Sinusitis - Nothing to Sneeze At
Nothing to Sneeze At
If you are one of the more than 31 million people who have sinusitis, you know it's nothing to sneeze at. Sinusitis is the most common chronic illness in the country. Many people suffer for years with sinusitis, unaware that help is available. They lose time from work and school and endure painful symptoms, such as a headache, runny or stuffy nose and ears and facial pain that over-the-counter decongestants and antihistamines don't seem to help.
Often, people bear sinusitis in silence because its symptoms are often difficult to distinguish from colds or allergies. In fact, many acute bacterial sinusitis infections are usually preceded by a cold or allergy attack. Most sufferers never see a doctor for proper diagnosis and treatment with an antibiotic to prevent future complications.
"If your cold lasts longer than a week and doesn't get better, there's a good chance bacteria has moved in, causing a sinus infection," says Donald Leopold, M.D., chairman of the department of otolaryngology head & neck surgery at Hopkins Bayview. According to Dr. Leopold, sinusitis occurs when mucous membranes in the nasal cavity become swollen. Mucous backs up, resulting in a build-up of bacteria in the sinuses. "Air can't enter the sinuses and mucous doesn't drain. It's like a stagnant pondwarm, dark, moistthe perfect environment for bacteria to set up shop and multiply."
When one sinus region is infected, membranes near it become inflamed and their adjacent regions then become infected. In a healthy nose, sinuses drain naturally through a small opening called the ostia. Someone with sinus problems experiences a complete closure of the ostia, which, over time, causes sinus membranes to become scarred and swollen.
In most cases, otolaryngologists (ear, nose and throat specialists) first try to treat chronic sinus problems with prescription antibiotics, nasal or oral steroids, antihistamines and decongestants. If medical options don't help alleviate symptoms, endoscopic surgery helps reestablish the natural drainage pattern of the sinuses. With the use of an endoscope, a thin rigid tube with a powerful fiberoptic light source, doctors can explore the nasal cavity thoroughly.Surgeons use scopes with varying angles of visualization to observe the nasal cavity; small instruments are used alongside the scopes to remove or expand obstructed areas in the sinuses.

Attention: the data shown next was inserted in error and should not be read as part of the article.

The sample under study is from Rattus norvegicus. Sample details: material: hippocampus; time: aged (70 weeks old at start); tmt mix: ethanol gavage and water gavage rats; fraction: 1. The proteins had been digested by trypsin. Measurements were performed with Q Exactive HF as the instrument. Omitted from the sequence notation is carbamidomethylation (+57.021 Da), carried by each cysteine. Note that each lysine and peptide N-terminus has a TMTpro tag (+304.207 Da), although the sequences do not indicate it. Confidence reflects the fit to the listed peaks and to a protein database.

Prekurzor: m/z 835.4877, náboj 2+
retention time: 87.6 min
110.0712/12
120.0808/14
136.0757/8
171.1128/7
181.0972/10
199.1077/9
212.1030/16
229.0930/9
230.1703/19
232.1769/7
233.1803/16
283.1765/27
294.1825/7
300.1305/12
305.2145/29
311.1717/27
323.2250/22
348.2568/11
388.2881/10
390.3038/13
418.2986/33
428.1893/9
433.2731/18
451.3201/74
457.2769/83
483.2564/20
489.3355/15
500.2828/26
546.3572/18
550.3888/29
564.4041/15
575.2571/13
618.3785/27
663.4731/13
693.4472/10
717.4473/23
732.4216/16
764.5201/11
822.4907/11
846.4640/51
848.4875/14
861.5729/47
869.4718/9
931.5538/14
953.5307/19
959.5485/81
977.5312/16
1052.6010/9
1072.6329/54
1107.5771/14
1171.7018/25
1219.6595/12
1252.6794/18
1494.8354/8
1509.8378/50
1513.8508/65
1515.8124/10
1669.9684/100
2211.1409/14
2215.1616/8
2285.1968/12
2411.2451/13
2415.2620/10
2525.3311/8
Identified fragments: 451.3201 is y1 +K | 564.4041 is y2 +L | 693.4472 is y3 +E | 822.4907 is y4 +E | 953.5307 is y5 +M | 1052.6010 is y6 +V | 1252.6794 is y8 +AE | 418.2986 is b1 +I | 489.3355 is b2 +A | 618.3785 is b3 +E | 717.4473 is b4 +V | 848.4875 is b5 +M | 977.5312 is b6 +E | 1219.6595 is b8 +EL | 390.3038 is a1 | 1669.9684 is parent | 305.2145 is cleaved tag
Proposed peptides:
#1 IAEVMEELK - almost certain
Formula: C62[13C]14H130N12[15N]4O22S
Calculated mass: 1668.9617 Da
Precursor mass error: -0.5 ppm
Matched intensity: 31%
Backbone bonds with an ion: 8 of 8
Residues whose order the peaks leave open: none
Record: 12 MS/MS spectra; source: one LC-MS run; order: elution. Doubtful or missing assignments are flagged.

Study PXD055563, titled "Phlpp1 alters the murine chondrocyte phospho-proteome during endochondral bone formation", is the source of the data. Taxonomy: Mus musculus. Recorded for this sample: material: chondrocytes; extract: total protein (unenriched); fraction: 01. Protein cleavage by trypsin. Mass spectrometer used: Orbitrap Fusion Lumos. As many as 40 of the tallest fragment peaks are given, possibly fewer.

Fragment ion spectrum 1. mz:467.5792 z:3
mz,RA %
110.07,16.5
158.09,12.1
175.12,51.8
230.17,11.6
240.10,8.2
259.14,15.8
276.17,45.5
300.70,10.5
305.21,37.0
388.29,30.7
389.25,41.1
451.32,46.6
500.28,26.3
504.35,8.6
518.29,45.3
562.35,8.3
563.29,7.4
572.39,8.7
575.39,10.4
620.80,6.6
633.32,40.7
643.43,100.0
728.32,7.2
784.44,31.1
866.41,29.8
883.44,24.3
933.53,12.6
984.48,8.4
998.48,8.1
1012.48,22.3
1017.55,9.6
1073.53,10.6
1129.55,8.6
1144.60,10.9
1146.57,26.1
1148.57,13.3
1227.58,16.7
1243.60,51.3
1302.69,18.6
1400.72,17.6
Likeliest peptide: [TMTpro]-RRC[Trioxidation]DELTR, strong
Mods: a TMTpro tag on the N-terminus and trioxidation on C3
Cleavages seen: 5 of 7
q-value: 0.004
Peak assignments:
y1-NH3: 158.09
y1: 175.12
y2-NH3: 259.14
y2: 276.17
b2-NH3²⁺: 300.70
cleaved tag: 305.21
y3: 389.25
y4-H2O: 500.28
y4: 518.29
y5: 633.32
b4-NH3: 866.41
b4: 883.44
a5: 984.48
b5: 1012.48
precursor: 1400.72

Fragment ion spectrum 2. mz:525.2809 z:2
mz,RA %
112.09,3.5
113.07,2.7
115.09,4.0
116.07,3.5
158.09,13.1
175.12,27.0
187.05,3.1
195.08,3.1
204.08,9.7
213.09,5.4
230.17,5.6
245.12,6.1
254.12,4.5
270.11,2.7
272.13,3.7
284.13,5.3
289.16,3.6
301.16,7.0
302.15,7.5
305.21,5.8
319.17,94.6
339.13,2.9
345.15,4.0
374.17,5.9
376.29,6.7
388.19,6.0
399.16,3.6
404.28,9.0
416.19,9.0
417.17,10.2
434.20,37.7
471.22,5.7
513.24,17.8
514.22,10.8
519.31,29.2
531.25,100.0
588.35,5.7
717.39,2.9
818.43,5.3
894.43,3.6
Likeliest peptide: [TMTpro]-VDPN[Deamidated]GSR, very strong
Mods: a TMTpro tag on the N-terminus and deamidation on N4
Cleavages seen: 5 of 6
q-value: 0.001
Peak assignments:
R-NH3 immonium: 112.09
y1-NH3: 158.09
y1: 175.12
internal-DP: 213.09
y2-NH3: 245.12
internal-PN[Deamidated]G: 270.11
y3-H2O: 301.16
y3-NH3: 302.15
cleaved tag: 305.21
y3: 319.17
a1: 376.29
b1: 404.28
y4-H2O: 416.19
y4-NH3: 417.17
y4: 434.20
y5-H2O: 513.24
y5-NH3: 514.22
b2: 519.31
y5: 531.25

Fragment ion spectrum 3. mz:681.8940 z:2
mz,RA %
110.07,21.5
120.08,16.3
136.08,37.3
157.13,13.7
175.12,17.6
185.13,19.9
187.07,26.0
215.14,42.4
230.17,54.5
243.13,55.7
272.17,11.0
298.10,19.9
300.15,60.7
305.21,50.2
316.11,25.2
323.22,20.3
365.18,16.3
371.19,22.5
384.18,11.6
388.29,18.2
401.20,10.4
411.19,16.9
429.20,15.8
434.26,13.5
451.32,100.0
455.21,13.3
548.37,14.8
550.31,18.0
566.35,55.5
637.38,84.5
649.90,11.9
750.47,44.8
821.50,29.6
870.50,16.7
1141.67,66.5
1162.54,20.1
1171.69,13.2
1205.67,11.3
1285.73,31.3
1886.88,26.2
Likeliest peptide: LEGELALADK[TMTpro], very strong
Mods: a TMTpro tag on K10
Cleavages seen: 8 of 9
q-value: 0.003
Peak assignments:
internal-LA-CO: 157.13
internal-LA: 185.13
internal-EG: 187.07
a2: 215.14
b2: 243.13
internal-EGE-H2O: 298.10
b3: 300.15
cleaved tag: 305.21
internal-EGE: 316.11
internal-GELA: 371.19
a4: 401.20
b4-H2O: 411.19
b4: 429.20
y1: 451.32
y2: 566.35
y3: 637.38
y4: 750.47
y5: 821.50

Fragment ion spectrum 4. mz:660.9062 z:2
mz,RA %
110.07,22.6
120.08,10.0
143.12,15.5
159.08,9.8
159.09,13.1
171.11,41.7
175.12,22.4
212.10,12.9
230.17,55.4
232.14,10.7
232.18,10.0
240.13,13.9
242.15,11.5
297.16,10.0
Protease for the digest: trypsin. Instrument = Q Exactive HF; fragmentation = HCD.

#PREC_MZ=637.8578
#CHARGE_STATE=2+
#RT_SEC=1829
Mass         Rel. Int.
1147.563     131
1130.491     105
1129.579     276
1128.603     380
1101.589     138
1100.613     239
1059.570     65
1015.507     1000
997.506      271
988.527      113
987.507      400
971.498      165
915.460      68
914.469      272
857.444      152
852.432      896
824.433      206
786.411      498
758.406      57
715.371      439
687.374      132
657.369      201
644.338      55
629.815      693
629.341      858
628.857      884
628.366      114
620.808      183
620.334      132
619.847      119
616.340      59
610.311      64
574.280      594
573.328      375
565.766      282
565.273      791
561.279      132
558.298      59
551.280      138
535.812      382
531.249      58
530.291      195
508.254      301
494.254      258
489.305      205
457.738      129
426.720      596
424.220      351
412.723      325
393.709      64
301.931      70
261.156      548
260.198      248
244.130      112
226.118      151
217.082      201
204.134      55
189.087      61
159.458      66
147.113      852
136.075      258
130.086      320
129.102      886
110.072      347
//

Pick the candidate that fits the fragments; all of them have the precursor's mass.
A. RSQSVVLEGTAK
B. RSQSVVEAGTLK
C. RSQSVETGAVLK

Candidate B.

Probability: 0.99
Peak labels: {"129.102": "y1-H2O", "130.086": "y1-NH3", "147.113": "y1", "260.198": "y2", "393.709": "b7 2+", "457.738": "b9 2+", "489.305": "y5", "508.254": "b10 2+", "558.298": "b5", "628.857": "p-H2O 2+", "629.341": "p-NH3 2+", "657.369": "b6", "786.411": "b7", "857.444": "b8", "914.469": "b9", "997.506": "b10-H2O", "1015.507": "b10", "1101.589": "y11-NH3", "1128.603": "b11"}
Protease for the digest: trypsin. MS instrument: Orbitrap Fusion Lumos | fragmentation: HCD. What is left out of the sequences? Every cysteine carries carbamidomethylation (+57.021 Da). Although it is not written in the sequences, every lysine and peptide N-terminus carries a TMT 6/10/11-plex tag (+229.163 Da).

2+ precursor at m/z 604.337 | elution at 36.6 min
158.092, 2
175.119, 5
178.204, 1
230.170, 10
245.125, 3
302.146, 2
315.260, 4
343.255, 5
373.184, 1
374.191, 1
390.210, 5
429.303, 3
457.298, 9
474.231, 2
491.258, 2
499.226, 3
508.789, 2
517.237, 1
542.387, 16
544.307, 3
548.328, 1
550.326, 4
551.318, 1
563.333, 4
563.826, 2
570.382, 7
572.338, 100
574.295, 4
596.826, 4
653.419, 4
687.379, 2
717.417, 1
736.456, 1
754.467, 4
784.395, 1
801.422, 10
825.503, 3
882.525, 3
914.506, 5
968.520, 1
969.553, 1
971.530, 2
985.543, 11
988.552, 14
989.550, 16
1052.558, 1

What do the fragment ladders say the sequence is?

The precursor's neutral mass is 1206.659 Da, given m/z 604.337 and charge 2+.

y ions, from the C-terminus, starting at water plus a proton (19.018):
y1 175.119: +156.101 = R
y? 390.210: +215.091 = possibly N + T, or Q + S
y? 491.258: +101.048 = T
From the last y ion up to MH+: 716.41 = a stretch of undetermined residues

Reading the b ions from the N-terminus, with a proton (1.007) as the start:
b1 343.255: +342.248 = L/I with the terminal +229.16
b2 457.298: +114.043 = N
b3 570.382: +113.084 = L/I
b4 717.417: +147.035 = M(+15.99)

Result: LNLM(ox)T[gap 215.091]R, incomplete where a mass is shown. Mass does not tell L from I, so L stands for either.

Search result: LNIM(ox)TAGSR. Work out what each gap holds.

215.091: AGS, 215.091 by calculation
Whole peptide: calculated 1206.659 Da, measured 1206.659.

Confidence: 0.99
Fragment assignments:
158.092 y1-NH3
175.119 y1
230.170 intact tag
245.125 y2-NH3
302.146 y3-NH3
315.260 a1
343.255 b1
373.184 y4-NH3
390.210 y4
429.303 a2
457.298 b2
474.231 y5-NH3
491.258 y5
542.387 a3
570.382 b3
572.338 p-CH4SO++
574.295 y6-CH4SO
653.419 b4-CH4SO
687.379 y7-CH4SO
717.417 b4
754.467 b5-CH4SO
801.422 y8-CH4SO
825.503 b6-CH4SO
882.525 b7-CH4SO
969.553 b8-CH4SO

"It's a 'patient friendly' procedure that has an excellent success rate," says Dr. Leopold. "Endoscopic sinus surgery has come a long way over the years. It's usually done on an outpatient basis. Most patients need Tylenol, if any medication at all, after the procedure."
Allergies caused by pollen and dust, or outdoor air pollutants are common culprits of sinusproblems. Obstructions due to swelling, scars or polyps also may cause chronic sinus discomfort. Two or more bouts of sinusitis within a three-month period, which require antibiotic therapy, may indicate a chronic condition. If you think you may have a chronic sinus condition or would like to make an appointment with an otolaryngologist, call (410) 550-1864.
Know Your Sinusitis Score
If you suspect you have sinusitis, take a few minutes to review the signs and symptoms of Sinusitis. If your sinusitis score is three or higher, you should see your doctor.
- Facial pressure/pain
- Congestion/stuffy nose
- post-nasal drip
- Thick, yellow-green nasal discharge
- Cold symptoms for more than 10 days
- Low-grade fever
- Bad breath
- pain in the upper teeth
To avoid developing sinusitis during a cold or allergy attack, keep your sinuses clear by:
- Using an oral or nasal-spray decongestant (avoid prolonged use of nasal sprays)
- Gently blowing your nose, blocking one nostril while blowing through the other
- Drinking plenty of fluids to keep nasal discharge thin
- Avoiding air travel. If you must fly, use a nasal spray decongestant before take-off to prevent blockage of the sinuses so mucous can drain
- Using over-the-counter or prescription antihistamines and nasal sprays to control allergy attacks